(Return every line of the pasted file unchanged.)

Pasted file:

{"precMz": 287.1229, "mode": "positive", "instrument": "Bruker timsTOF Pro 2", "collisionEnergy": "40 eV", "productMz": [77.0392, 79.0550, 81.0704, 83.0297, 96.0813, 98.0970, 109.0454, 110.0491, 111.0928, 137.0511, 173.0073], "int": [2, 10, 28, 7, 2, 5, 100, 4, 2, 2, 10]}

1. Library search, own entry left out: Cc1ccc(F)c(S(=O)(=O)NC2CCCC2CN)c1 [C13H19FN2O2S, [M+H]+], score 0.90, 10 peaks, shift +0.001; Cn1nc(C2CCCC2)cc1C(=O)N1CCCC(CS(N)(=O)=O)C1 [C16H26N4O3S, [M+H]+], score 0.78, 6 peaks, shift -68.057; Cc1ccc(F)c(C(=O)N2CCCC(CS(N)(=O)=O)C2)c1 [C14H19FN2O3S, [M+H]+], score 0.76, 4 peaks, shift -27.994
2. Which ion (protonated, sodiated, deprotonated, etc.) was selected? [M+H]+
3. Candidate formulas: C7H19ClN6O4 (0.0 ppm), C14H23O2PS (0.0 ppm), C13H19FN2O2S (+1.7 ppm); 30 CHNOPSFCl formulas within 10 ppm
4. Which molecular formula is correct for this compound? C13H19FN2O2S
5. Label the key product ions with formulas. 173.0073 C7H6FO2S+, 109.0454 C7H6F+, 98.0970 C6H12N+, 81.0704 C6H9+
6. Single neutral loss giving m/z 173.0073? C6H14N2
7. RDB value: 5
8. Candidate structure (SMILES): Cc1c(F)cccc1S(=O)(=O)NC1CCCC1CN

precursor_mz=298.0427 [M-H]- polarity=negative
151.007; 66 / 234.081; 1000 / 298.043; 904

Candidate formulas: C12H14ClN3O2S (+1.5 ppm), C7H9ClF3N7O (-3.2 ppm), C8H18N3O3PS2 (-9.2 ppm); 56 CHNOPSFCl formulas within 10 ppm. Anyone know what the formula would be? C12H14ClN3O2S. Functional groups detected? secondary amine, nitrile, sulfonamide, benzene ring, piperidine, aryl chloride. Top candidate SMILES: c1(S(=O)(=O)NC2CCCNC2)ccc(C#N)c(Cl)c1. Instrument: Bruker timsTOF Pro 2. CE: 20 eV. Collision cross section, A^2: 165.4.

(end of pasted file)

{"precMz": 287.1229, "mode": "positive", "instrument": "Bruker timsTOF Pro 2", "collisionEnergy": "40 eV", "productMz": [77.0392, 79.0550, 81.0704, 83.0297, 96.0813, 98.0970, 109.0454, 110.0491, 111.0928, 137.0511, 173.0073], "int": [2, 10, 28, 7, 2, 5, 100, 4, 2, 2, 10]}

1. Library search, own entry left out: Cc1ccc(F)c(S(=O)(=O)NC2CCCC2CN)c1 [C13H19FN2O2S, [M+H]+], score 0.90, 10 peaks, shift +0.001; Cn1nc(C2CCCC2)cc1C(=O)N1CCCC(CS(N)(=O)=O)C1 [C16H26N4O3S, [M+H]+], score 0.78, 6 peaks, shift -68.057; Cc1ccc(F)c(C(=O)N2CCCC(CS(N)(=O)=O)C2)c1 [C14H19FN2O3S, [M+H]+], score 0.76, 4 peaks, shift -27.994
2. Which ion (protonated, sodiated, deprotonated, etc.) was selected? [M+H]+
3. Candidate formulas: C7H19ClN6O4 (0.0 ppm), C14H23O2PS (0.0 ppm), C13H19FN2O2S (+1.7 ppm); 30 CHNOPSFCl formulas within 10 ppm
4. Which molecular formula is correct for this compound? C13H19FN2O2S
5. Label the key product ions with formulas. 173.0073 C7H6FO2S+, 109.0454 C7H6F+, 98.0970 C6H12N+, 81.0704 C6H9+
6. Single neutral loss giving m/z 173.0073? C6H14N2
7. RDB value: 5
8. Candidate structure (SMILES): Cc1c(F)cccc1S(=O)(=O)NC1CCCC1CN

precursor_mz=298.0427 [M-H]- polarity=negative
151.007; 66 / 234.081; 1000 / 298.043; 904

Candidate formulas: C12H14ClN3O2S (+1.5 ppm), C7H9ClF3N7O (-3.2 ppm), C8H18N3O3PS2 (-9.2 ppm); 56 CHNOPSFCl formulas within 10 ppm. Anyone know what the formula would be? C12H14ClN3O2S. Functional groups detected? secondary amine, nitrile, sulfonamide, benzene ring, piperidine, aryl chloride. Top candidate SMILES: c1(S(=O)(=O)NC2CCCNC2)ccc(C#N)c(Cl)c1. Instrument: Bruker timsTOF Pro 2. CE: 20 eV. Collision cross section, A^2: 165.4.